And on the topic of homosexual acts it says, "First, it is God's plan that sexual intercourse occur only within marriage between a man and a woman. Second, every act of intercourse must be open to the possible creation of human life. Homosexual intercourse cannot fulfill these two conditions. Therefore, the Church teaches that homogenital behavior is objectively immoral, while making the important distinction between this behavior and a homosexual orientation, which is not immoral in itself. It is also important to recognize that neither a homosexual orientation, nor a heterosexual one, leads inevitably to sexual activity. One's total personhood is not reducible to sexual orientation or behavior."
The document can't be used "to dilute the magisterial teaching of the Church" unless you cut parts of it out!
Posted by: David Nickol | Nov 2, 2010 7:10:33 PM
David, it is indeed a trial. Most mental disorders are. I am all for helping them, but even my view that they need "help" is considered bullying.
It is precisely those parts you mentioned from the CCC that are ignored and watered down. That happens with the Vatican II documents as well. For example the part of SC that says that Latin is to be maintained and Gregorian chant has pride of place. The issue here should be bullying NOT homosexuality.
Posted by: Fr. J | Nov 3, 2010 10:20:24 AM
Washington D.C., Nov 3, 2010 / 06:13 am (CNA).- A federal court has again reinstated the U.S. military’s policy against open homosexuals in service. While military chaplains are “hopeful” the policy will stay in place, some have been told they should “just get out” if the “Don’t Ask, Don’t Tell” policy is repealed.
Who is bullying whom?
Posted by: Fr. J | Nov 3, 2010 10:37:09 AM
Fr. J - a question about the chaplain situation - the chaplain's question that yielded the "just get out" reponse was how will the repeal affect us if we have problems of conscience. Leave aside the response, which I agree with you was a bad response - I'm having trouble understanding what problem of conscience would arise for a military chaplain if Don't Ask, Don't Tell is repealed. There are already gays in the military. Presumably chaplains already minister to them. I'm having trouble understanding how repeal of Don't Ask, Don't Tell creates a problem of conscience for them.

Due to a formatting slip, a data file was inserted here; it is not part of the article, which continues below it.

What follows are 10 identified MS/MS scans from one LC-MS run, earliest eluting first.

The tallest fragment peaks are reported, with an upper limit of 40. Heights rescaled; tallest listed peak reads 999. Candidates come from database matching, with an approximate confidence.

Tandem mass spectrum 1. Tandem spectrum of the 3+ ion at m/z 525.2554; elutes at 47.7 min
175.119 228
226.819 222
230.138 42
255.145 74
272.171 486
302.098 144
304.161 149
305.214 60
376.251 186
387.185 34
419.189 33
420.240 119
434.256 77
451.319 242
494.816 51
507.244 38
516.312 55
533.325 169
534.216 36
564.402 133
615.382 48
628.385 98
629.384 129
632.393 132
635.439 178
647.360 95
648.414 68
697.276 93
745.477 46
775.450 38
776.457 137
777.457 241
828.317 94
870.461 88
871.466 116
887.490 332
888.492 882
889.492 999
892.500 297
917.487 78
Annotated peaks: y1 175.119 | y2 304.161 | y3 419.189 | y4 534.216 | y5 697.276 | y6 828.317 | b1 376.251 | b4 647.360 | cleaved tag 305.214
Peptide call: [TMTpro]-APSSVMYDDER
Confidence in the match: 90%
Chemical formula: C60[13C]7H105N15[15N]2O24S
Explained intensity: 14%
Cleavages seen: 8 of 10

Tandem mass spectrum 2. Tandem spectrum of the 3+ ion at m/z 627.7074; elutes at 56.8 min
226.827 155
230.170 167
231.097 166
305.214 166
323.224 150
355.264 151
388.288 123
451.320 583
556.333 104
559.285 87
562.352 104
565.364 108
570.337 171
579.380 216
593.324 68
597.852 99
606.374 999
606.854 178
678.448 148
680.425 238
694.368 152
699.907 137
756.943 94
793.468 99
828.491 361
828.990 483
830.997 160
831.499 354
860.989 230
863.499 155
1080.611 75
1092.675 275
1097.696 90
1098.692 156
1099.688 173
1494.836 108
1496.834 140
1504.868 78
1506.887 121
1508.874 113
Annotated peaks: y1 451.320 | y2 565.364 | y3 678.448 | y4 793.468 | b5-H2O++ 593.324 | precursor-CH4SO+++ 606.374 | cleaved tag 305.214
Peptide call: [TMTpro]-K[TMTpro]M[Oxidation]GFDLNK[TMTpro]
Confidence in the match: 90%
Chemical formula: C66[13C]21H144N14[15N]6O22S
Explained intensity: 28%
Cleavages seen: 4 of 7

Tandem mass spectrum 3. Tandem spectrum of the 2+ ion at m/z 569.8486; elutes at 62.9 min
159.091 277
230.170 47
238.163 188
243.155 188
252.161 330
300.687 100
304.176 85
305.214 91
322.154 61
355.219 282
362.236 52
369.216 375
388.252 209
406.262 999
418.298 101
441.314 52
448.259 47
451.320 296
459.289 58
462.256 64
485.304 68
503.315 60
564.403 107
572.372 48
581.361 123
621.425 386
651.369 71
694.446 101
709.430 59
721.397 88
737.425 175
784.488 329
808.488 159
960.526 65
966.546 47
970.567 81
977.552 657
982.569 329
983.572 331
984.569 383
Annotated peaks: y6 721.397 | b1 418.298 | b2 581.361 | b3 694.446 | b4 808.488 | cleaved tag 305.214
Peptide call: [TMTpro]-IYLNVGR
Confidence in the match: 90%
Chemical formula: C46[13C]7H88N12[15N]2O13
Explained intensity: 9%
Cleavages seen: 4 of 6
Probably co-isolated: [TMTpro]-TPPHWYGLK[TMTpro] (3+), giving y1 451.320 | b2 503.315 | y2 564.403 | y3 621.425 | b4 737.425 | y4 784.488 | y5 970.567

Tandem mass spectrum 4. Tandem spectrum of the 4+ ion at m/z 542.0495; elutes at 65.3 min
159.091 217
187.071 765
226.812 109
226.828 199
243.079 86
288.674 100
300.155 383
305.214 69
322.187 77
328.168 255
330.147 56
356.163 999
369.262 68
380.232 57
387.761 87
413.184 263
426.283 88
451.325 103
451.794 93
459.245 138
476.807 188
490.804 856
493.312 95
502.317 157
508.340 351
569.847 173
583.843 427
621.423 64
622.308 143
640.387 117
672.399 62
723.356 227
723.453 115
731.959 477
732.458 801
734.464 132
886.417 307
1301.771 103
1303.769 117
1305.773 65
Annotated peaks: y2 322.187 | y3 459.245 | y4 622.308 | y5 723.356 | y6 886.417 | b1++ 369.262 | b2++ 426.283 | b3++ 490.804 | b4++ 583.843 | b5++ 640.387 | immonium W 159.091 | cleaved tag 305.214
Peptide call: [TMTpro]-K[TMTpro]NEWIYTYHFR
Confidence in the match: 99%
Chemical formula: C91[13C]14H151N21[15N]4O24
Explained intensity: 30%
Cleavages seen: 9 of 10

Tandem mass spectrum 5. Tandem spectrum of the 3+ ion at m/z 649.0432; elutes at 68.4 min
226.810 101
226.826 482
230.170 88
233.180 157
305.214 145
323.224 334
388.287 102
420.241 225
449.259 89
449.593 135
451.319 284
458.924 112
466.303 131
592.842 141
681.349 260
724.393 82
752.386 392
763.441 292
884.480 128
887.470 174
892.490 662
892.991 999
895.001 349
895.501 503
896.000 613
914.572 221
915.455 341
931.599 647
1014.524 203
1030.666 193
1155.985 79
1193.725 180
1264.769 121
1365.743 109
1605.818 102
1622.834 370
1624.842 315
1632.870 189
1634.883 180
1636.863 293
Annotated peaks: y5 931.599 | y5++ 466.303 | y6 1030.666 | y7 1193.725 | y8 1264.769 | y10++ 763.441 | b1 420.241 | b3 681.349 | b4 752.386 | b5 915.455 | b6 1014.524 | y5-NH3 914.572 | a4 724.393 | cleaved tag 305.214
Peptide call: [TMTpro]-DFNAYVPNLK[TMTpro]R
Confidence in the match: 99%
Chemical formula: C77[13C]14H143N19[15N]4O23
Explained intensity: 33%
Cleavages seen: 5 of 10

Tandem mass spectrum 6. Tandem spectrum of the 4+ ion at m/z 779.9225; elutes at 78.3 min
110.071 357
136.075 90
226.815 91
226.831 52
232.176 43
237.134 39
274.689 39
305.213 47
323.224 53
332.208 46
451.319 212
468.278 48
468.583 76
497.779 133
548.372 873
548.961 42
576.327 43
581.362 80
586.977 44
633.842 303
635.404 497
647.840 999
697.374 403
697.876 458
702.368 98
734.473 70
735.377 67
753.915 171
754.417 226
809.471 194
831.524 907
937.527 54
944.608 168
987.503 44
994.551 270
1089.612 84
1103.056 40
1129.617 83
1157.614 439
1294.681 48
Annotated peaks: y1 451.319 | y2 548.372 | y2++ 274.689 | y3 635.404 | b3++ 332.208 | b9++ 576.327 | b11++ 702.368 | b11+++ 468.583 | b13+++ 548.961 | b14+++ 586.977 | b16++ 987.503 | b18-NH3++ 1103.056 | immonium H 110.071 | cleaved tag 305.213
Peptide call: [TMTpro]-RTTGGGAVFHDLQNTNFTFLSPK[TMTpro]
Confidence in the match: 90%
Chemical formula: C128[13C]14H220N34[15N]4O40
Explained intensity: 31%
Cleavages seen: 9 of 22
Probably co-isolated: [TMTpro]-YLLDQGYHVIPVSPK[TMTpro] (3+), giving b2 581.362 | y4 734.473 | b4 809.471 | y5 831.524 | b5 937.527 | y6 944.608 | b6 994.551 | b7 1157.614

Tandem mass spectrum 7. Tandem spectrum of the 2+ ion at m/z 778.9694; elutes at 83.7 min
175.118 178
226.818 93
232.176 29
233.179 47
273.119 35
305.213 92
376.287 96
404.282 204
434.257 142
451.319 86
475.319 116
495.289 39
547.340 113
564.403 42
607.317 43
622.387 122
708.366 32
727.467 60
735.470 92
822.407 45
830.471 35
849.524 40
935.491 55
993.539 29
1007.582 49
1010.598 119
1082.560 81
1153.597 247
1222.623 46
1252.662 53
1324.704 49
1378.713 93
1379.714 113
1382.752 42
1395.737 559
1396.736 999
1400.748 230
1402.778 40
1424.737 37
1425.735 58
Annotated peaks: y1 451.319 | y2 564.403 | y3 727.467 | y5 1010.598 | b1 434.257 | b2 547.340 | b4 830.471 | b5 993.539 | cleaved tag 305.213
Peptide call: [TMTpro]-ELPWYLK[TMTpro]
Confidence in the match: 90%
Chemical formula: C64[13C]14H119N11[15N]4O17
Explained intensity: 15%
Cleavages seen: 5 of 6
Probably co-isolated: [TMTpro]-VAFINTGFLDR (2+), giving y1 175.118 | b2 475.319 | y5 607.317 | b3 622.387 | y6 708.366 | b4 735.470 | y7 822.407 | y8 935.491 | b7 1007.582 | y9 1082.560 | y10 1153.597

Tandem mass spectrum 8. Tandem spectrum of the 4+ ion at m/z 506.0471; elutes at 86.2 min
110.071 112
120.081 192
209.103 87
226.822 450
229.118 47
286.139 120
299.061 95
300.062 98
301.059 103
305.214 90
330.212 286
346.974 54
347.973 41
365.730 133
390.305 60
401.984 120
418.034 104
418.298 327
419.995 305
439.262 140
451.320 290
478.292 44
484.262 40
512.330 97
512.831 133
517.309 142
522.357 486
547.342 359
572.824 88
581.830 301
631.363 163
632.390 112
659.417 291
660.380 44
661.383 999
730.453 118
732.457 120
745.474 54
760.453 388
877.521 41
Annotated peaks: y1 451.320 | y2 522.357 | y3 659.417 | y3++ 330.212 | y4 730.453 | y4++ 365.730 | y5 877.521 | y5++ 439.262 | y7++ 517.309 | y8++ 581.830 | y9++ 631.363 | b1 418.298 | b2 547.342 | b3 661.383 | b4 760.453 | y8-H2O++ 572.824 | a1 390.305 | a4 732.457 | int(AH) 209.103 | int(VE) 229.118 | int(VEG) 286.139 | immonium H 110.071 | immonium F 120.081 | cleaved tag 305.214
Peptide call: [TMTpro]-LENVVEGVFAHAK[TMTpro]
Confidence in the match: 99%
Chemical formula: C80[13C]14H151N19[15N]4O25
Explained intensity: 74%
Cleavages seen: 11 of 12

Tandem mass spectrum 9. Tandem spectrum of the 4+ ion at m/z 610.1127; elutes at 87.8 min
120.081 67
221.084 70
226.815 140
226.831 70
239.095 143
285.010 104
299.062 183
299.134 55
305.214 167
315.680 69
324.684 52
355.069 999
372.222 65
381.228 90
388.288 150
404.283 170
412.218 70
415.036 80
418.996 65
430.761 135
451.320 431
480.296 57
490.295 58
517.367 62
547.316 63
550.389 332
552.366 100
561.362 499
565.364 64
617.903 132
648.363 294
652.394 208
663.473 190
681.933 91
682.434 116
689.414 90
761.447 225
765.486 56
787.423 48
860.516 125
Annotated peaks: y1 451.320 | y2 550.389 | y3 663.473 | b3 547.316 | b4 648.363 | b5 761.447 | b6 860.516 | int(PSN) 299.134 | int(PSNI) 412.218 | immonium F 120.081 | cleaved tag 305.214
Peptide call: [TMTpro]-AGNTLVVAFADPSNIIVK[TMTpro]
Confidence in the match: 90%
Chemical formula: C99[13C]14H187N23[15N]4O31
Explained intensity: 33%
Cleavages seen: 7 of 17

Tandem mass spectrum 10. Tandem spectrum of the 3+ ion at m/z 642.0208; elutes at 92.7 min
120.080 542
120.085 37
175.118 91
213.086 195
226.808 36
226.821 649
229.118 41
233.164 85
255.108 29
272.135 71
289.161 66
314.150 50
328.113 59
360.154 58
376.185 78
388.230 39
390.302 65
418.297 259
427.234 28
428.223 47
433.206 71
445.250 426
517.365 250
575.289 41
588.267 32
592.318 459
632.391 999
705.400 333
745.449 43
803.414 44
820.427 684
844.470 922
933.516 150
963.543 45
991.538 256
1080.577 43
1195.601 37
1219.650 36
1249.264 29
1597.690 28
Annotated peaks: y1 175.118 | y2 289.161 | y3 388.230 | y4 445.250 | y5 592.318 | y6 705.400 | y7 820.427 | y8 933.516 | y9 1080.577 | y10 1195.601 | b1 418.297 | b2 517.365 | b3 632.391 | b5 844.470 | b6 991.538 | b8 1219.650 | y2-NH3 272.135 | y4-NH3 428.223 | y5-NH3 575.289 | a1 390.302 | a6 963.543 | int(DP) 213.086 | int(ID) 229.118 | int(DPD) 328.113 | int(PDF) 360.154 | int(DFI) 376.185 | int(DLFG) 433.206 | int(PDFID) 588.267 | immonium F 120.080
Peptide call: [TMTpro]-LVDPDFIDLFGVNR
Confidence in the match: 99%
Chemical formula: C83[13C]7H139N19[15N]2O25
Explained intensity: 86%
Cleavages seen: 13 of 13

Posted by: Susan Stabile | Nov 4, 2010 9:17:56 AM
Susan, I think the issue would be a chaplain who preaches that homosexuality is wrong, or refuses to perform a gay marriage, or in counseling a homosexual tells them to repent...there are any number of ways that the chaplain could be accused of "discriminating." The military might have to adopt a "don't ask, don't tell" policy for Christians. Having been in the military once homosexuality gets the green light there will be no tolerance for those who disagree. Anyone opposed will be denied promotion and reenlistment. All of this right in the middle of a war.
This column I think gives a good idea of what I am talking about:
Notice that they used the term "bullying" to accuse a speaker of hate speech and demand that he be censored.
Posted by: Fr. J | Nov 4, 2010 9:46:27 AM
I must acknowledge that I am not all that well informed regarding the duties of a chaplain, but I do know that in the US military, a chaplain is expected to serve soldiers of religions other than his own, as well as soldiers with no religion. You say, "The military might have to adopt a 'don't ask, don't tell' policy for Christians." However, different Christian denominations have different positions on homosexuality. Would it be appropriate for a Catholic chaplain to tell a gay soldier from another denomination that has a different view on homosexuality that he is a sinner? I would hope (and expect) that chaplains of any religion are careful when dealing with those of other religions not to promote the views specific to their own denomination. Chaplains must not proselytize. I know there are Quaker chaplains in the military, and Quakers are opposed to gambling. A lot of gambling (card gams and such) goes on in the military, and I doubt that this presents a problem to Quaker chaplains.
Posted by: David Nickol | Nov 4, 2010 10:36:58 AM
David, so chaplains can only minister if they don't reflect the views of their own religion? Think about that for a minute. Also what if the soldier is a Catholic soldier who dissents from Church teaching? He can still claim the priest is "discriminating." If a soldier of any denomination goes to any chaplain to discover what that chaplain believes and doesn't like it...we both know what will happen.
Note the things I have posted that show homosexuals have absolutely no intention of tolerating dissent from their views. We both know they will run out of the military anyone who believes there is something wrong with homosexuality. That is not speculation, it is fact. Let's not play games. Christians will have to conceal their beliefs, in direct violation of their 1st amendment rights.
Posted by: Fr. J | Nov 4, 2010 6:17:55 PM